It’s weird for me to start a blog post by saying I’d change something about my visit to a place, but as charming, magical and steep as I found the fairytale town of Sintra, I’d do things a bit differently next time. As usual, all good photos are taken by the wonderful Alex Stuart.
Sintra is a tiered town. You leave the train station and begin meandering uphill, instantly you can see some castles speckled up the hillside among what seems like a lot of green if you’ve just wondered straight from the city; I would definitely like to meander more through the parks. The first things you see are the large, white turrets of National Palace of Sintra (Palácio Nacional de Sintra), you can definitely see the moorish influence in the architecture as it stands boldly on the edge of the town, facing outward. You walk up the winding streets till you reach the plateau on which it sits, which is the first of many photo opportunities you’ll find. We didn’t go inside, and once we’d got much further up the hill and peered down into the gardens through our lenses, we figured we hadn’t made a bad choice. What we did pay to see seemed much more impressive.
Around this area you’ll find the shops, the cafe’s and the tourist information too. It’s definitely worth a leisurely wander round this quaint little town – look out for Lord Byron references, there was one particularly adorable bar/cafe named after him. If you fancy you can also find plenty of places to try Ginjinha here… maybe on the way down. We, of course, opted for the cheap option of walking up the hill rather than paying for transport. If you can; do it. It’s fascinating, you get more of a sense of the architecture and the many layers of the town, also it was a nice day and I was relishing the fresh air and the steep climb, it added to our adventure.
Castelo dos Mouros
We climbed on up to the mossy walls of Castelo dos Mouros and up stone steps through the grounds, only stopping briefly to take some photos along the gorgeous outer battlements, sheltered by the trees and aged gently by the moss coverage. I really loved the battlements. Then we paid €8.50 to enter the woody realm of the moors. This castle had been under various ownership, you can see underground water storage (which has never been depleted in human record), heating systems and ancient stables. Much more recently a prince had owned it and you can see the influence where he had used it as a sort of muse, adding decorative gardens, and retaining the fascinating ‘escape’ door, which would be a last resort escape for moorish rulers. It sort of reminded me of my trip to Gol Konda Fort, not in architecture but the castle features were somewhat similar, I suppose similar to any hill fort really. There are some stunning views from the blustery ramparts here, and some more great photo opportunities. You can see the sea in a westerly (roughly, bare with me!) direction, Lisbon and much of Portugal to the east, and close by you have a very good view of National Palace of Pena (Palácio Nacional da Pena) from here, its bold colours really standing out against the grey when I visited.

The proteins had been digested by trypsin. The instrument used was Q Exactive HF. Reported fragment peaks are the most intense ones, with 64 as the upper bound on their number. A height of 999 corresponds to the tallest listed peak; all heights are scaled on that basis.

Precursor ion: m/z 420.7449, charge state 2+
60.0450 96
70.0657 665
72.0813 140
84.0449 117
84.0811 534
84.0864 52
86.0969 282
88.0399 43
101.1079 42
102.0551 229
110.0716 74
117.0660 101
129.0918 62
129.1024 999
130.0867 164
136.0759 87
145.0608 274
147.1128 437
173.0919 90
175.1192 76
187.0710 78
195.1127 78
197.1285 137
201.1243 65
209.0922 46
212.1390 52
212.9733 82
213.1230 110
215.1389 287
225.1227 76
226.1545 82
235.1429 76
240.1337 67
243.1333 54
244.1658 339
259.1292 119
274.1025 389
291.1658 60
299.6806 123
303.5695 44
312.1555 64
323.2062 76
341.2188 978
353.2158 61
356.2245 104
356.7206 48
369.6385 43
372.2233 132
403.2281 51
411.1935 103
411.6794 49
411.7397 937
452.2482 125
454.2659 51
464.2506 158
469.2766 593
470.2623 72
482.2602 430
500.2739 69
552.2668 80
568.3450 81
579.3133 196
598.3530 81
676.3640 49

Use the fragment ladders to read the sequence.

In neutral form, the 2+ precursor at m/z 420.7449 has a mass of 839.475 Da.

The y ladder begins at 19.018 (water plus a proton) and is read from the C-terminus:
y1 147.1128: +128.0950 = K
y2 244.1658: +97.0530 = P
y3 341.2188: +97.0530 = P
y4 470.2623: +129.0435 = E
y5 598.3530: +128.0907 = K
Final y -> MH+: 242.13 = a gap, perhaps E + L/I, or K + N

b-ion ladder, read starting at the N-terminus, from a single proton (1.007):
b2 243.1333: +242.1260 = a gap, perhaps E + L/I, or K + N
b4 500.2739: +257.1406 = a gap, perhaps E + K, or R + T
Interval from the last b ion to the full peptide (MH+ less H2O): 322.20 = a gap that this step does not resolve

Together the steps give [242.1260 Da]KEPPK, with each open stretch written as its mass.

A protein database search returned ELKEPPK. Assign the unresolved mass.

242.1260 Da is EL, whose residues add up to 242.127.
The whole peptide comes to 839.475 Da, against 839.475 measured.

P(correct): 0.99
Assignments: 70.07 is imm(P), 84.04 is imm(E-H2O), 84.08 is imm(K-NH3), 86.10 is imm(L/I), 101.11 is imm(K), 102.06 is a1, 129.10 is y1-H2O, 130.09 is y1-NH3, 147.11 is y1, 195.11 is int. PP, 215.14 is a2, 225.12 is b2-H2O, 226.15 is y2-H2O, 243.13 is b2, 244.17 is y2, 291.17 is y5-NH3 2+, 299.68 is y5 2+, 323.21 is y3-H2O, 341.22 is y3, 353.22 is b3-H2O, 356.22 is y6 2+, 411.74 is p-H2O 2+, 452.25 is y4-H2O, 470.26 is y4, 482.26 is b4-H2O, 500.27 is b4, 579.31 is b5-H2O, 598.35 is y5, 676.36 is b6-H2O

National Palace of Pena
After we left the fort we climbed the short remaining distance up the hill to the highest point (I think) where we reached the gates of the National Palace of Pena; the grounds look big, and were very green and lush, and balanced up there somewhere is the gaudy pink and yellow castle. However, on discovering that entry is €14.50 per person we, and several other potential visitors, decided we could find cheaper things to do. If you continue up this hill you should also find my final ‘castle’ which is actually a Chateaux in the woods – Chalet e Jardim da Condessa D’Edla – and, although I’m not sure if it would be worth going in, looks like it should be very pretty.
So we took a different path down the hill, winding through the woods below Castelo dos Mouros, where there seemed to be some good climbing rocks, and a few more great examples of Moorish influence on the architecture. I love the sturdy rounded turrets with the terracotta colour tiles and the intricate designs on doors and windows. On the way down with spotted the Quinta Da Regaliera. I recognised it from my friend’s photographs – it’s her favourite – and the closer we got to it, winding our way down the hill and to the other side of town, the more fairytale-like and magical I found it. It reminded me of something wood-elvish, or from the faraway tree; if I were a princess, I’d definitely live here. Sadly by the time we got there it was too late to really go in, but at only €6 entry (I think…) I should definitely have done that first.
Getting There: You can take the train, very cheaply, from the Rossio Train station in Lisbon (which is a little tricky to find, but once you’re in the right Square you’ll get there eventually). It’s not the same as the Metro station but I’m pretty sure we went down to the Metro and followed signs from in there. I believe it took around an hour.
Warning: Sintra is a tourist trap. In the nicest way possible, it’s beautiful, adorable and a total honey pot, so you’ll need to be savvy to eat, drink and stay here cheaply. We took our own food. But there are hostels there, both of which looked very good.
Helpful: I found this site very helpful for calculating ticket price, especially the price simulator, if I go again I’ll probably by a combined ticket online: www.parquesdesintra.pt/en/